I've always understood the direction of くれる as such:

Outsider ⇒くれる⇒ Me / In-group

and あげる as:

Me / In-group ⇒あげる⇒ Outsider

I was told this direction marks your feeling towards a person as well, so if I were to say:


Here using あげる instead of くれる strongly implies that something is wrong with the relationship between you and your old man.

Yet, くれる is used in a sample sentence from a dictionary (研究社):


Thus my question:
Why does the dictionary use くれる when 彼 is the giver and こじき is the receiver? Is this usage expressing sympathy towards the beggar, or does what follows (てやる) has more to do with it than direction?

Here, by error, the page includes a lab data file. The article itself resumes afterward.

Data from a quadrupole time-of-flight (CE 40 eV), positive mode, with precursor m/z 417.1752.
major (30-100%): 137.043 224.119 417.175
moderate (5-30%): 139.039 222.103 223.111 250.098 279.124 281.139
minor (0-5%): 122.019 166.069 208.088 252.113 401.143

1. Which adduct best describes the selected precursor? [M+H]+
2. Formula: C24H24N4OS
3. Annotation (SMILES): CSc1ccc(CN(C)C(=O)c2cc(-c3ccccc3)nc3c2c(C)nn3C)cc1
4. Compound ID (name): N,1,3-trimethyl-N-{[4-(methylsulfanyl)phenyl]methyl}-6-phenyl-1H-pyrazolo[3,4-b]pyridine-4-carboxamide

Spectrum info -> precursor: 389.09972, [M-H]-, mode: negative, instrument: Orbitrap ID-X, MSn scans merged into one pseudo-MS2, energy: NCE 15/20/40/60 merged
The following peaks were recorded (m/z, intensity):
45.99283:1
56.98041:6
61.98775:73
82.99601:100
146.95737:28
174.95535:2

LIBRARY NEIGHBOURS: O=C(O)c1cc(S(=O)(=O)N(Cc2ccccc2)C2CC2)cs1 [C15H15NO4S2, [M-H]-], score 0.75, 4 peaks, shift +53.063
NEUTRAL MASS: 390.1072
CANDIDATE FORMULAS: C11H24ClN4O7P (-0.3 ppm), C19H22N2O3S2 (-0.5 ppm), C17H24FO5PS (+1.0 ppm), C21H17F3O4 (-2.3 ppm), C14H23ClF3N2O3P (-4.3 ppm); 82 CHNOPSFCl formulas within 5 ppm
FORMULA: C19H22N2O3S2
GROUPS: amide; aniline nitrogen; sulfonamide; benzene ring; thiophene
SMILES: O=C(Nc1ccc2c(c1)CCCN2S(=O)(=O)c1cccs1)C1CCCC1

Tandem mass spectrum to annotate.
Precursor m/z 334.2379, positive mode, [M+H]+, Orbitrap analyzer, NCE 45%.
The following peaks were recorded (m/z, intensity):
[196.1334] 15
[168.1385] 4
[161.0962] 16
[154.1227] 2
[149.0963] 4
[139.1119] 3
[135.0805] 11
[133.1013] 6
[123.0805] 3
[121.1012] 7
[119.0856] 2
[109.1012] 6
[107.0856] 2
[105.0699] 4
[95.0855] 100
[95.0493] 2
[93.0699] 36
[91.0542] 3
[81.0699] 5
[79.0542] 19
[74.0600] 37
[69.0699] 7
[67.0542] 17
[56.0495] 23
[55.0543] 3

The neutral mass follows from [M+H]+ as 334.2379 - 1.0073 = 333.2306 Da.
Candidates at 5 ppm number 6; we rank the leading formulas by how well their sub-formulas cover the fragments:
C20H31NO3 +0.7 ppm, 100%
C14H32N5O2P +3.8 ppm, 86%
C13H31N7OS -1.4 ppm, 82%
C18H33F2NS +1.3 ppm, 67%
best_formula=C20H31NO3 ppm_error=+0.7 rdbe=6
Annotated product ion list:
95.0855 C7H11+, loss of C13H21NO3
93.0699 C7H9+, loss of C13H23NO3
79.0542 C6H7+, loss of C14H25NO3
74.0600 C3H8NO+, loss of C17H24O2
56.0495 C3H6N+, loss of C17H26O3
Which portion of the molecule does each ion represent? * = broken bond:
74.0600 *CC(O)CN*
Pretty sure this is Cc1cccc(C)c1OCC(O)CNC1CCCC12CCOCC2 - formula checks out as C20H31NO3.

「くれてやる」 is an arrogant way of saying 「与{あた}える」("to give"). Person A is giving something to another person whom Person A considers to be lower in status than him/herself.

In other words, 「くれてやる」 roughly has the same meaning as 「あげる/やる」 and not 「くれる」. I know it is confusing, but it just needs to be remembered as a set phrase.

Thus, in the sentence:


"He gave the beggar his best jacket."

the speaker is in the same in-group as 「彼」 and the speaker is being arrogant in using 「くれてやった」 ("gave"). The speaker clearly feels that both s/he and 彼 are higher in status than the beggar.

Therefore, the usage of 「くれてやる」 here is completely correct as long as the speaker feels s/he is superior.

  • Could you tell me if あげてやる is a valid usage in this situation, or is くれてやる the only option? – Yeti Ape Jun 5 '18 at 6:49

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